Today I’m still here doing what I always wanted. Helping others. Working for others. And I am happy. This is not easy job. Far from. Dangerous and not one you get many thanks for. But I get to make the difference. And I’m happy with that. I still run, still head out for trails whenever I can. But sometimes I like to slow down. So I walk. Last year I went on a month long pilgrimage across Spain, following footsteps of St James all the way to Santiago the Compostella. I feel lucky and privileged to be able to do it. A dream of so many became my reality. And now I can’t wait to find new paths to walk on. Long distance running or hiking stole my heart. It is on those trails with many kilometers in front of me, that I feel truly myself, truly alive, often alone but never lonely.


As to my love life…well, heart mends with time. I loved again, but never the same. Never fully. It is not easy to trust people and those walls I’ve somehow built are not easy to break. Short romances, where I was hoping that maybe this time the feeling might grow into something more. It never did. But I don’t regret them. They got me to places I wouldn’t go otherwise. They led me to people I wouldn’t have met. They also made me, me…

Until the time when everything changes again. When someone very special shows up. When that moment comes and your heart skips a beat. And maybe this time it will be something. Whatever the outcome, for me, those moments are worth waiting for.

So as the 19 years approaching fast I wonder what my life would be, have I not left Poland all those years ago. Would I do what I do now? Would I have a family? Would I live by the mountains? Would I run?

I will never know that. What I know is that my life is far from easy, packed with doubts and unknown but I have no regrets. I have two places I can call home and that is more than some can ever say. I have job which I love, I have wonderful people in my life. And I have some amazing plans for my future. And I’m so excited to live through it, wherever and whenever this might be.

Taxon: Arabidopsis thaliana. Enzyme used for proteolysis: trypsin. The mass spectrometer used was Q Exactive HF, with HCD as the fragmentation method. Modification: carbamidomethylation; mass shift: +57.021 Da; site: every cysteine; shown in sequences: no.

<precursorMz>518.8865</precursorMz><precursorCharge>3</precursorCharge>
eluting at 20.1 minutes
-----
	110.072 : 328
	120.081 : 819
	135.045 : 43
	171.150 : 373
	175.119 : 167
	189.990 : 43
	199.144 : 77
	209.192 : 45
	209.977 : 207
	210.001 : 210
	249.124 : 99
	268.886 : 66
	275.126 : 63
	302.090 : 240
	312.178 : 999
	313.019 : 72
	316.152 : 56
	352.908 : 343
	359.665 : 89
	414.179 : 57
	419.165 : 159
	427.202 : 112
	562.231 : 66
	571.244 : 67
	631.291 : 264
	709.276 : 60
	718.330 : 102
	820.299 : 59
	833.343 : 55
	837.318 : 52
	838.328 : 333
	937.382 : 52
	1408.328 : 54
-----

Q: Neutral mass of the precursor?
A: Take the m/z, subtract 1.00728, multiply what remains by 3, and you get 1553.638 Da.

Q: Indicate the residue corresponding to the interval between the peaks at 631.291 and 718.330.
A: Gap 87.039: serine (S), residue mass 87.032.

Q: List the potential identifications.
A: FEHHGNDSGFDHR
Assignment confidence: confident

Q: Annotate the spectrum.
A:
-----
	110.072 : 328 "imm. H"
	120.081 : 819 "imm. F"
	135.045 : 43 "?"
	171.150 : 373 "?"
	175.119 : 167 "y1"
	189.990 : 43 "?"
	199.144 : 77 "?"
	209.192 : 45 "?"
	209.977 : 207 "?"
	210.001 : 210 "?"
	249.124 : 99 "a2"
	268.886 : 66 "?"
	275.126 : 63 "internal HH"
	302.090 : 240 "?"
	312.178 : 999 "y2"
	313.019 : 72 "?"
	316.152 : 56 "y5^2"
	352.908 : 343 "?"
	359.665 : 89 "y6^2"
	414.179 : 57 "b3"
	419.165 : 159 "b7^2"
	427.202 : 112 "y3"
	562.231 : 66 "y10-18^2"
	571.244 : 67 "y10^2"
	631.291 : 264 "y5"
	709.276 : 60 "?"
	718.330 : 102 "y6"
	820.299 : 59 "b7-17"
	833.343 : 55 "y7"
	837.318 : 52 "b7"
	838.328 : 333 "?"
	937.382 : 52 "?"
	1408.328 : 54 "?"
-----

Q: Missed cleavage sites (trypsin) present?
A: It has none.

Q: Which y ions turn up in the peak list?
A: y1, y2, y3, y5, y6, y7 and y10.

Simple is not easy

I wasn’t looking for a change and it was by accident when I first learnt about minimalism approach. I was preparing for a month long treck across Spain, the famous Camino de Santiago. My plan was to walk as light as possible so for obvious reasons I started to research all things small. And that’s where I found this new, exciting and already big new movement.

It helped me to pack light. Objective achieved.

It wasn’t untill half way through my Camino walk, when I joined a little less used route that I actually saw a beauty in the minimal way of living. In fact I realised that simple is something very appealing to me. I could just focus on what really mattered. I could enjoy things I had because I had them for a reason. Every single one.

Each day, I’d wake up early. Pack my bag and started my walk. Of course, I’d go to the shop and I’d be tempted with all those memorabilia shouting my name to buy them. In the end I ended up buying postcards which I send to my family and friends. Best memory I think.

Passing through tiny villages sometimes only occupied with handful of people really opened up my eyes. There was a beautiful world outside of the metropolis. And I felt I was missing out.

In my bag I had about 8k of stuff.  It didn’t look much, and still, I have not used all of it during my trip. I was amazed that I could survive on one soap bar to do all my self washing and keeping my clothes clean. I was even more surprised that I could live with just 3 sets of clothes. Wash, dry, wear. Simple.

But I think the biggest surprise was the makeup. If you know me, you will remember I rarely go all natural. I like my eyshadows, my eyeliners, my lipsticks….but after some serious talking from my sister the only things I took was mascara, eyeliner and face cream. And you know what? I used it maybe handful of times on my walk. The sun kissed my skin golden brown, my freckles poped out and I really didn’t feel I needed anything else on me.

When I returned home I was so overwhelmed by all the stuff around me and I desperately wanted to hold on to this minimal way of living I enjoyed so much on the Camino.

But it was far from easy.

For one just before my walk, I moved all my belongings to a storage. And because I didn’t know what home will I have I haven’t chucked anything away.

After I found my new home, cosy studio apartment, I realised it is at least few times smaller to my previous flat. Once my belongings were in I could barely move in it.